Haripersad Sewlall

    Former Assistant Superintendent of Education (Academic), House of Delegates (TVL)

    1.  Introduction

    How may the study of Shakespearean play be undertaken in the time available in a First-Language classroom?  The teacher is expected to spend no more than a term (approximately 16-18 periods) on the study of any one set work, even a Shakespearean play.  Most teachers, understandably, extend this period by resorting to ‘flexi-time’ – which in reality means poaching time from other aspects of English!

    A brief, theoretical background to the history of Shakespearean criticism can be helpful, Derek Traversi reasserted in 1968 a view he had advocated in the early part of this century:

    To proceed from the word to the image in its verse setting, and thence to trace the way in which a pattern of interdependent themes is gradually woven in to the dramatic action, unifying and illuminating it, is the most fruitful approach – the most accurate and, if properly handled, the least subject to prejudice – to Shakespeare’s art. (Traversi, p 17)

    In brief, Traversi underscores the shift from a psychological study of character, evident in Bradley and his adherents, to a study of diction, character, action, theme and motivation.  The danger of subjectivity will be apparent to anyone who has read some of the criticism of even an astute critic such as Coleridge who would condemn a play because he disapproved of the actor!  Teachers and students therefore need to be circumspect when using criticism from the Romantic and Victorian periods, often included in some editions used at schools.  Illustrations, maps, time charts, etc are invaluable for consolidation.  Even memorable lines can be displayed on charts to encourage (not compel) students to learn by heart.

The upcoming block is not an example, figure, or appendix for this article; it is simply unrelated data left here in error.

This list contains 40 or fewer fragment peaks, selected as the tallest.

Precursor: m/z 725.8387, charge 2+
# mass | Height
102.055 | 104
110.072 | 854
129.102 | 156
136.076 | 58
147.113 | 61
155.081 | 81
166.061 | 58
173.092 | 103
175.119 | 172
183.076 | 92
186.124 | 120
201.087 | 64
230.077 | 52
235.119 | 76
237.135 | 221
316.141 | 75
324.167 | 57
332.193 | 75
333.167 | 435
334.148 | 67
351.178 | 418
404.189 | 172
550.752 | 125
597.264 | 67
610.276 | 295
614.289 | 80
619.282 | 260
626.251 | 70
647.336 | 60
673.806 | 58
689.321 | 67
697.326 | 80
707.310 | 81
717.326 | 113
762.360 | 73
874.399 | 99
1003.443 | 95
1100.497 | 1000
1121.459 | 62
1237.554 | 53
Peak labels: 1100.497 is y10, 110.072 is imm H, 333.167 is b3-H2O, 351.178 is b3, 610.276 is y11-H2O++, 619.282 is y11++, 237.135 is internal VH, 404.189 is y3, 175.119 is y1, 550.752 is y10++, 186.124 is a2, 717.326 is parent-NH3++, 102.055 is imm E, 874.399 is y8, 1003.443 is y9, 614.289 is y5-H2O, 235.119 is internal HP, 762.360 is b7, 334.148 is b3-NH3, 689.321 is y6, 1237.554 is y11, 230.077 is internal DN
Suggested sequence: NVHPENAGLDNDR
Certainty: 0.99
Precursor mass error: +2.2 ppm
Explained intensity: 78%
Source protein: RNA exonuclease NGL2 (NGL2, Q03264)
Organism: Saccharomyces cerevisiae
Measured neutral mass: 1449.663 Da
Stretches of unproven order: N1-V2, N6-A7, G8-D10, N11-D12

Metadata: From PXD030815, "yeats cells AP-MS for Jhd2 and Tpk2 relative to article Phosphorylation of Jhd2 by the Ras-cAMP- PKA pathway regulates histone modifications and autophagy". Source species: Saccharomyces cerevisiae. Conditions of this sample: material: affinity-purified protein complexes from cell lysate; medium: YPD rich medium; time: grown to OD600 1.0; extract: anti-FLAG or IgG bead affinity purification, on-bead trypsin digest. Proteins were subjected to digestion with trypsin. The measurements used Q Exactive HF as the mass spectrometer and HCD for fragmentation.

2.  An outline of the plot

    It would be ideal if all students had read the text before coming to the classroom.  Alas, this is not going to be the case, as many a teacher perennially laments.  It becomes incumbent on the teacher therefore to present the plot in an interesting manner.  No opportunity must be passed by to draw parallels with contemporary society as this gives the play relevance and significance for the student.  The playing of a recording or a video from beginning to end serves little purpose, unless punctuated occasionally by a commentary from the teacher.  An overview can be presented in the form of a brief story-cum-dramatization in order to plunge the student in to the sound and feel of the text as soon as possible.  Graphics, sketches and simple tasks on worksheets to consolidate the plot have been used to advantage by many a teacher.  A knowledge of the plot has to be established before a thematic study can be undertaken.

    1. 3. The opening scene/s